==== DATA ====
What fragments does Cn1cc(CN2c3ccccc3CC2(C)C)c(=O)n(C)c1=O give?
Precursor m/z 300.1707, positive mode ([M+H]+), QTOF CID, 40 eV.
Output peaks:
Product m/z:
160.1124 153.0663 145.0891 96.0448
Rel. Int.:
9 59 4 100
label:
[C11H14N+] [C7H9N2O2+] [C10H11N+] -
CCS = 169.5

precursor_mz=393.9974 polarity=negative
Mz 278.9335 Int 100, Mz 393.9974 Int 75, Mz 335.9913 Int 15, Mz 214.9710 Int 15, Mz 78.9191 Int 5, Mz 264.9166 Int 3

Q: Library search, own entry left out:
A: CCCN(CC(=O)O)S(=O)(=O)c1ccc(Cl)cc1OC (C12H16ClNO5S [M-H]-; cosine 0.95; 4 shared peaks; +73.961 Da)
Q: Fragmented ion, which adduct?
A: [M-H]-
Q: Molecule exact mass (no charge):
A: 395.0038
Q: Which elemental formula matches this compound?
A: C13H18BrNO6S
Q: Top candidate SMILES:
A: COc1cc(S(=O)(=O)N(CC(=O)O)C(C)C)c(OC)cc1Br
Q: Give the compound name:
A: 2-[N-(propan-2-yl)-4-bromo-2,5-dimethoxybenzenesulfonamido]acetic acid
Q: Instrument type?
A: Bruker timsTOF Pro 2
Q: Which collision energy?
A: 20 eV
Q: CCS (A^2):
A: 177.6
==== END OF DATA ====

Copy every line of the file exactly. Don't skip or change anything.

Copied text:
What fragments does Cn1cc(CN2c3ccccc3CC2(C)C)c(=O)n(C)c1=O give?
Precursor m/z 300.1707, positive mode ([M+H]+), QTOF CID, 40 eV.
Output peaks:
Product m/z:
160.1124 153.0663 145.0891 96.0448
Rel. Int.:
9 59 4 100
label:
[C11H14N+] [C7H9N2O2+] [C10H11N+] -
CCS = 169.5

precursor_mz=393.9974 polarity=negative
Mz 278.9335 Int 100, Mz 393.9974 Int 75, Mz 335.9913 Int 15, Mz 214.9710 Int 15, Mz 78.9191 Int 5, Mz 264.9166 Int 3

Q: Library search, own entry left out:
A: CCCN(CC(=O)O)S(=O)(=O)c1ccc(Cl)cc1OC (C12H16ClNO5S [M-H]-; cosine 0.95; 4 shared peaks; +73.961 Da)
Q: Fragmented ion, which adduct?
A: [M-H]-
Q: Molecule exact mass (no charge):
A: 395.0038
Q: Which elemental formula matches this compound?
A: C13H18BrNO6S
Q: Top candidate SMILES:
A: COc1cc(S(=O)(=O)N(CC(=O)O)C(C)C)c(OC)cc1Br
Q: Give the compound name:
A: 2-[N-(propan-2-yl)-4-bromo-2,5-dimethoxybenzenesulfonamido]acetic acid
Q: Instrument type?
A: Bruker timsTOF Pro 2
Q: Which collision energy?
A: 20 eV
Q: CCS (A^2):
A: 177.6